Game designers spend a lot of time thinking about the design of challenge—how to create interesting problems for players to solve in ways that are fun and engaging. In the design of challenge, they must find a balance between the skill of a player and the difficulty level of any particular problem. If they make the challenge too easy, players tend to get bored; too hard and players will get frustrated and quit. So they use a variety of techniques to match the skill level of a player to a level of challenge that feels, from a player’s perspective, just about right. For most players this means problems that are just a little bit out of reach—impossible to solve on the first try but, given some persistence, entirely beatable.
This sweet spot between player skill and challenge difficulty is one of the reasons games can be so fun to play. And it is also one of the reasons that educators, like those behind the math games at Mangahigh.com, have spent a lot of time on the learning progressions that drive the content of their games. "Making the slope of learning just right is really critical," says Chris Green, a former teacher and math content director for the site. "You need resources that are asking questions that students cannot answer unless they really understand what they are doing."
Mangahigh.com offers students and teachers a suite of free game-based math resources, designed around core content that students will face on school exams. The games are expressly educational in this regard and focus on traditional math literacy, including topics in number sense, multiplication and addition, trinomials, estimation and calculation. And while the games may lack some of the design ingenuity of other math games like Dragonbox, they’ve been well received by teachers looking for resources to support the development of basic math skills.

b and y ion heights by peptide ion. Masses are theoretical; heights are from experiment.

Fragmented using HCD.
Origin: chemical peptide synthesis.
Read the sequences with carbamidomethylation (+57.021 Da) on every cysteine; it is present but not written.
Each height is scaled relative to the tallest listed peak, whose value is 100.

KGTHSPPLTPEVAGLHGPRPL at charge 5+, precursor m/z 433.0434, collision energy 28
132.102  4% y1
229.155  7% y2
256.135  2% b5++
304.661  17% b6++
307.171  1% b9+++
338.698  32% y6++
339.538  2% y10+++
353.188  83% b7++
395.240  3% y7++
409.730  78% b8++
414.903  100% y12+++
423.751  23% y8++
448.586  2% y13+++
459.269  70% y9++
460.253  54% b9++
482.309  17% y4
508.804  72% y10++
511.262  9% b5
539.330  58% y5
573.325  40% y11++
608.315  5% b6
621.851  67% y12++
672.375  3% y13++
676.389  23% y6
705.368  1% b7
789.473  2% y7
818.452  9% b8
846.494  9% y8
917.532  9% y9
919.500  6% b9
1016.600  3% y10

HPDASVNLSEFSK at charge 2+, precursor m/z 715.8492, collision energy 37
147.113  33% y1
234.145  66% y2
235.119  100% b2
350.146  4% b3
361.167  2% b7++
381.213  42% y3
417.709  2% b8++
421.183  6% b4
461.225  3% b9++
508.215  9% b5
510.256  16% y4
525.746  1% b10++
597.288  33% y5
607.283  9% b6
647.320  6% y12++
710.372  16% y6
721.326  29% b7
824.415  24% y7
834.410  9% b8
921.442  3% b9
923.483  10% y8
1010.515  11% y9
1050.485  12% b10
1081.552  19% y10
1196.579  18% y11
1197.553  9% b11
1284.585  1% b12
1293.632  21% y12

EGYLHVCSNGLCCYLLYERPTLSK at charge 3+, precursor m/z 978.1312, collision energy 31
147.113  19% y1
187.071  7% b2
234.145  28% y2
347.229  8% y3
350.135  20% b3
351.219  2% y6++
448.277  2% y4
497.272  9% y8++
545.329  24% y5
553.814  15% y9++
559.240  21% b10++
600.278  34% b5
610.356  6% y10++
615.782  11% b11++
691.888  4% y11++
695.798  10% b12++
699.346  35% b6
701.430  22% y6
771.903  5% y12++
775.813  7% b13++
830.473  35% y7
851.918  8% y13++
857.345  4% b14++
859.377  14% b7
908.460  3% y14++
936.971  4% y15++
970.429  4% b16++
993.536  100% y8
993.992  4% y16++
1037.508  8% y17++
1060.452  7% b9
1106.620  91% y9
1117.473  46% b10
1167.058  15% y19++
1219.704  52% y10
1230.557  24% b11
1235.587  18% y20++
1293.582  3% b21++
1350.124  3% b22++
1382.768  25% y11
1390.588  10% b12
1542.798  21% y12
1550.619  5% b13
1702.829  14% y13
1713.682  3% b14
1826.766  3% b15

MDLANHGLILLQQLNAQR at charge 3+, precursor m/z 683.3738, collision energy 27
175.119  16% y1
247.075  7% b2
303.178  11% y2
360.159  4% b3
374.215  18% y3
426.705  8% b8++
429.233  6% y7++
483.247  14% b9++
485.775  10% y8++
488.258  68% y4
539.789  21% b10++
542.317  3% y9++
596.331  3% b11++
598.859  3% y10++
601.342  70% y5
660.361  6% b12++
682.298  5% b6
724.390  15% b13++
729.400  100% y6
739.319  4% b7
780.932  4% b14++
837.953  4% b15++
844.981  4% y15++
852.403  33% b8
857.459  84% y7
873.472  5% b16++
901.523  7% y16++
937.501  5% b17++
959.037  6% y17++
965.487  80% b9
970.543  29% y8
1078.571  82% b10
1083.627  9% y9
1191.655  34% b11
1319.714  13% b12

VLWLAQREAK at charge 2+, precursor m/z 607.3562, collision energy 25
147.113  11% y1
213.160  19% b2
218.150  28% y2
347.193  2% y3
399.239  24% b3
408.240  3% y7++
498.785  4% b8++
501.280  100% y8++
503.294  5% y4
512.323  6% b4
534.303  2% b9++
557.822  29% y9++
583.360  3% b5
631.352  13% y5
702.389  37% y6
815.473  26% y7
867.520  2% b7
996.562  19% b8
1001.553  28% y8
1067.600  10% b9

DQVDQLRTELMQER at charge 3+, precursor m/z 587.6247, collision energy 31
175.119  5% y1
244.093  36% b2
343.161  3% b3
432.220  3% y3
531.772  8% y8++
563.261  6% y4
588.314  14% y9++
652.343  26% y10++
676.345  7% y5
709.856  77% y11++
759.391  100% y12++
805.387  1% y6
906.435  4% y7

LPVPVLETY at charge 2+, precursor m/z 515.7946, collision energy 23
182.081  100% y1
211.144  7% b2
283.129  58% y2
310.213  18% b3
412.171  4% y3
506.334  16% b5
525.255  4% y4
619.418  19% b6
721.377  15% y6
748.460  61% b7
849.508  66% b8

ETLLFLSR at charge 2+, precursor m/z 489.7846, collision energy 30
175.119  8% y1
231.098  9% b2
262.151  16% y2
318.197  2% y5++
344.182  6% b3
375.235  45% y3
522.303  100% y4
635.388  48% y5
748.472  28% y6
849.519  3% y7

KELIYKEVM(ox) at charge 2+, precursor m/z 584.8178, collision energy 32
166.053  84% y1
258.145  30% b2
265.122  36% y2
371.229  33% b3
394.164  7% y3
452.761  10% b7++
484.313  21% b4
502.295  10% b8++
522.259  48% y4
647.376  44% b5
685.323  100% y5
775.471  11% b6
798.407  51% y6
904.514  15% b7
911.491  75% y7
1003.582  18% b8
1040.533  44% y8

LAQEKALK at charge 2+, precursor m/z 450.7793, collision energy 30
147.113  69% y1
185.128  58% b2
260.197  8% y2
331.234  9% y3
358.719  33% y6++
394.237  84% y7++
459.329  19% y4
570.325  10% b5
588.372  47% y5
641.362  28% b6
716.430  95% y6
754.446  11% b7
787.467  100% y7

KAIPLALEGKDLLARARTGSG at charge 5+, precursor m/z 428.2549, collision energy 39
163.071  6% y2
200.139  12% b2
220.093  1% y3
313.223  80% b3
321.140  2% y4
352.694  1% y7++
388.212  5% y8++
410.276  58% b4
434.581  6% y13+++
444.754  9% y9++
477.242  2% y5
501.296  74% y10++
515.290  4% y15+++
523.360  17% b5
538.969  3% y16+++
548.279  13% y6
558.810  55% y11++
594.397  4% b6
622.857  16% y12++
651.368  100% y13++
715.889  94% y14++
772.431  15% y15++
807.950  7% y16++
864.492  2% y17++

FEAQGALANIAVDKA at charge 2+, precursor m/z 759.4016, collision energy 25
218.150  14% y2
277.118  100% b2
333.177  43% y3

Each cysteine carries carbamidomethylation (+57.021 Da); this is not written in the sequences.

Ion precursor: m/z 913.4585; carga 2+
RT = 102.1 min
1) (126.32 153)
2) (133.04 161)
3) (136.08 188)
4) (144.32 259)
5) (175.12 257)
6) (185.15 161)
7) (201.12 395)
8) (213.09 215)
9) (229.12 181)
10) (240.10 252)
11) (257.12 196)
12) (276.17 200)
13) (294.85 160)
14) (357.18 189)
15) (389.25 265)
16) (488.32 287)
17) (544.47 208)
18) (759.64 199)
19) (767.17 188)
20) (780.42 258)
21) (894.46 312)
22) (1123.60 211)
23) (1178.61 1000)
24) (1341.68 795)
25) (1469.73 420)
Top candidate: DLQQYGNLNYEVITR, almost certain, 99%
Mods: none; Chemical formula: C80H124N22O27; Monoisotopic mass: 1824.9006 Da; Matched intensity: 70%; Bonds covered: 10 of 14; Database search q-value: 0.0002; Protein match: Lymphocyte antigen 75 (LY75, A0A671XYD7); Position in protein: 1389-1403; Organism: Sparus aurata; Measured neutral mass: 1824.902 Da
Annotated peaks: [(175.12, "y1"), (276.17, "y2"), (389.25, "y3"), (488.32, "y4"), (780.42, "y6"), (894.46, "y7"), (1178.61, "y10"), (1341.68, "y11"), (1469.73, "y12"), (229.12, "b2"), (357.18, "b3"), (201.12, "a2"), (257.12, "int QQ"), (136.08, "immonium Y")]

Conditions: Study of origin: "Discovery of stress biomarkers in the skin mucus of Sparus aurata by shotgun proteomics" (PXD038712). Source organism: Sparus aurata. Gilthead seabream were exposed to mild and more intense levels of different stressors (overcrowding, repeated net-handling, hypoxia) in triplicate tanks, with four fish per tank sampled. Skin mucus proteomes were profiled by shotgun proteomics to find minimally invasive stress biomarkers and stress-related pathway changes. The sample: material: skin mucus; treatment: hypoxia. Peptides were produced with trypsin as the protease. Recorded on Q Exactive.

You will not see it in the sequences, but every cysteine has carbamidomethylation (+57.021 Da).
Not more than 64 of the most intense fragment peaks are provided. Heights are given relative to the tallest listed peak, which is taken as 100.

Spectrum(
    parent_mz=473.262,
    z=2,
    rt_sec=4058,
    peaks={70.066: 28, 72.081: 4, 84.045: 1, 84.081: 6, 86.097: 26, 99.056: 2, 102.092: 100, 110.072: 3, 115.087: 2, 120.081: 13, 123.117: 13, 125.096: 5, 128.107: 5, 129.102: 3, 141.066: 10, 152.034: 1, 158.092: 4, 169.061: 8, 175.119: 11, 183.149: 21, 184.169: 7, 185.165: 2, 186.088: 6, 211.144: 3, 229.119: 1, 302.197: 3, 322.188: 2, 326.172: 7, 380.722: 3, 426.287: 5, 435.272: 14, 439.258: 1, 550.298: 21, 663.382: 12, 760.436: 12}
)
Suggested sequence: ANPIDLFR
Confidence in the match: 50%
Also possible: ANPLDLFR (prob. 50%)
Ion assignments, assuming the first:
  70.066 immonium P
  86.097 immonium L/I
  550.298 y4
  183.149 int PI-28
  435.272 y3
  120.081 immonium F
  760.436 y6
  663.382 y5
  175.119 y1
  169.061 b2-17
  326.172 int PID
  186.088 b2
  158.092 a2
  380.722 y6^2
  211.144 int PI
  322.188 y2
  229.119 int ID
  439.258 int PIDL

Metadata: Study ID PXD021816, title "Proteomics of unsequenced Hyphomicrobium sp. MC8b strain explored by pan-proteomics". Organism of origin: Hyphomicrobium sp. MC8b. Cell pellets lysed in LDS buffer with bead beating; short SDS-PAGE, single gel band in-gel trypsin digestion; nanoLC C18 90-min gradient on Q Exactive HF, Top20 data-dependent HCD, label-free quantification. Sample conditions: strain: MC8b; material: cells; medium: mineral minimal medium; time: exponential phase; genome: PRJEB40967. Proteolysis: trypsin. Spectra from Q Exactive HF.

In addition to the games, Mangahigh.com also offers players access to Prodigi, an adaptive quiz engine hosting over 15,000 questions. Teachers can set high score challenges for students and students can view their progress against challenges, review challenges they missed, and try beating them again. The site also allows schools to register and compete against other schools in a friendly leader board competition, which has proven to drive both student engagement and a sense of school spirit. "We always want students to feel just slightly outside of their comfort zone as they play," says Chris. "We want students to make mistakes and learn from those mistakes. We want them to be uncomfortable in a math classroom. That is where the real learning goes on."
Katie Salen is the Executive Director of Institute of Play and a Professor in the School of Computing and Digital Media at DePaul University. Institute of Play is a not-for-profit design studio that pioneers new models of learning and engagement.